Phuket (Thai: ภูเก็ต, formerly known as Tha-Laang or Talang) is one of the southern provinces (changwat) of Thailand. Neighbouring provinces are (from north clockwise) Phang Nga and Krabi, but as Phuket is an island there are no land boundaries. The island is served by Phuket International Airport, located in the north of the island.
The name Phuket (of which the ph sound is an aspirated p) is apparently derived from the word bukit in Malay which means mountain or hill, as this is what the island appears like from a distance.
Before that its old name was Thalang, derived from the old Malay “Telong” which means “Cape”. The northern district of the province, which was the location of the old capital, still uses this name.
The most significant event in the history of Phuket was the attack by the Burmese in 1785. Captain Francis Light, a British East India Company captain passing by the island, sent word to the local administration that he had observed Burmese forces preparing to attack. Khunying Jan, the wife of the recently deceased governor, and her sister Mook then assembled what forces they could. After a month-long siege, the Burmese were forced to retreat March 13, 1785. The two women became local heroines, receiving the honorary titles Thao Thep Kasatri and Thao Sri Sunthon from King Rama I. During the reign of King Chulalongkorn (Rama V), Phuket became the administrative center of the tin-producing southern provinces. In 1933 Monthon Phuket was dissolved and Phuket became a province by itself. Old names of the island include Ko Thalang.
Phuket is the biggest island in Thailand
, located in the Andaman Sea off southern Thailand. The island is mostly mountainous with a mountain range in the west of the island from the north to the south. The mountains of Phuket form the southern end of the Phuket mountain range, which ranges for 440 km from the Kra Isthmus. The highest elevation of the island is Mai Thao Sip Song (Twelve Canes), at 529 m above sea level.70% of the island is covered by forest. The western coast has several sandy beaches, while on the east coast beaches are more often muddy. Near the southernmost point is Laem Promthep (Brahma’s Cape), which is a popular sunset viewing point.
In the mountainous north of the island is the Khao Phra Thaeo Non-hunting Area, protecting more than 20 km² of rainforest. The three highest peaks of this reserve are the Khao Prathiu (384 m), Khao Bang Pae (388 m) and Khao Phara (422 m). The Sirinat National Park on the northwestern coast was established in 1981 and protects an area of 90 km² (68 km² marine area), including the Nai Yang beach where sea turtles lay their eggs.One of the most popular tourist areas on Phuket is Patong Beach on the central western coast, perhaps owing to the easy access to its wide and long beach. Most of Phuket’s nightlife and its cheap shopping is located in Patong, and the area has become increasingly developed. Patong means “the forest filled with banana leaves” in Thai.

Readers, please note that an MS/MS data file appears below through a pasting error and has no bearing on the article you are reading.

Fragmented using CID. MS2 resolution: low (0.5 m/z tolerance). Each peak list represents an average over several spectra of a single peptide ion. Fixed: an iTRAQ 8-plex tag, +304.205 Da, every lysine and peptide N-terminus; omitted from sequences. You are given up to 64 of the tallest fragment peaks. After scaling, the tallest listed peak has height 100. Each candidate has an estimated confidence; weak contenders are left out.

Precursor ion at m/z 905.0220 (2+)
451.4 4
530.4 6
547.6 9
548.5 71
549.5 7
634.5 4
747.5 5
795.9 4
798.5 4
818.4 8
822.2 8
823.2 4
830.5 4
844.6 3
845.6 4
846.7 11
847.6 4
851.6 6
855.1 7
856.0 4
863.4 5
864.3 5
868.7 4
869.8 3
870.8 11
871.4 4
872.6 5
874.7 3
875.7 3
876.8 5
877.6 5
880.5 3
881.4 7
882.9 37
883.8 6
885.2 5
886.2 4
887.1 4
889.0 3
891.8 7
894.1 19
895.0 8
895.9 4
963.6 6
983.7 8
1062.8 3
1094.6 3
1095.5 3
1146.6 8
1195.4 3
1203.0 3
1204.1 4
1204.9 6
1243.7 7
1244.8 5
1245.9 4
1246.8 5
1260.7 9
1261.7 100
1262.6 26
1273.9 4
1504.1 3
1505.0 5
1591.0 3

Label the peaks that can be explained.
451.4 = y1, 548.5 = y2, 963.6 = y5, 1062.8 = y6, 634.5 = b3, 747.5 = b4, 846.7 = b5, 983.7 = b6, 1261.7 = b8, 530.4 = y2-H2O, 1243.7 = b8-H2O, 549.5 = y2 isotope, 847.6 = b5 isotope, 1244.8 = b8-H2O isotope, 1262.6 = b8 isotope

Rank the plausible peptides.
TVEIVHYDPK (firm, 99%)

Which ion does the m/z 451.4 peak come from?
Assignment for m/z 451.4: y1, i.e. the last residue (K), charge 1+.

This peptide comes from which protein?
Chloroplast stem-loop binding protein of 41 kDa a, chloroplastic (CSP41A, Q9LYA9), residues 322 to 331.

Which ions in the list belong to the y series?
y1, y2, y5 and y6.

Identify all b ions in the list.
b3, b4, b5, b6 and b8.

Other popular beaches are located south of Patong. In a counterclockwise direction these include Karon Beach, Kata Beach, Kata Noi Beach, and around the southern tip of the island, Nai Harn Beach and Bang Tao Beach. These areas are generally much less developed than Patong, and sought out by individuals, families and other groups with a preference for more relaxed and less crowded environs than Patong.
There are several coral islands to the south of Phuket, the Similan Islands lie to the north west, and Phi Phi Islands to the south east. All the islands are suitable for diving.

Phuket beaches
are similar, mostly with soft sand, clear warm water and enclosed in pretty bays, so pages are organised by accommodation available, e.g. best big budget, best isolated…Each section has one large picture followed by three small ones.
Phuket is the largest of Thailand’s islands and the country’s most popular sand and sea destination, though much of it is tourism of the package kind.Access is easy via the international airport, and roads are excellent. Recent development has spoiled a lot of the sights and tranquility of the island, but brought reliable power and water supplies, comfortable hotels, cold beer and good varied food to the beaches - and isolationists can still find secluded spots.Phuket town/port has no beaches or significant night life, but good local craft shops and a lively market. It’s a useful transit point for inter-island ferries to places such as Phi Phi Don, Ko Lanta or Krabi.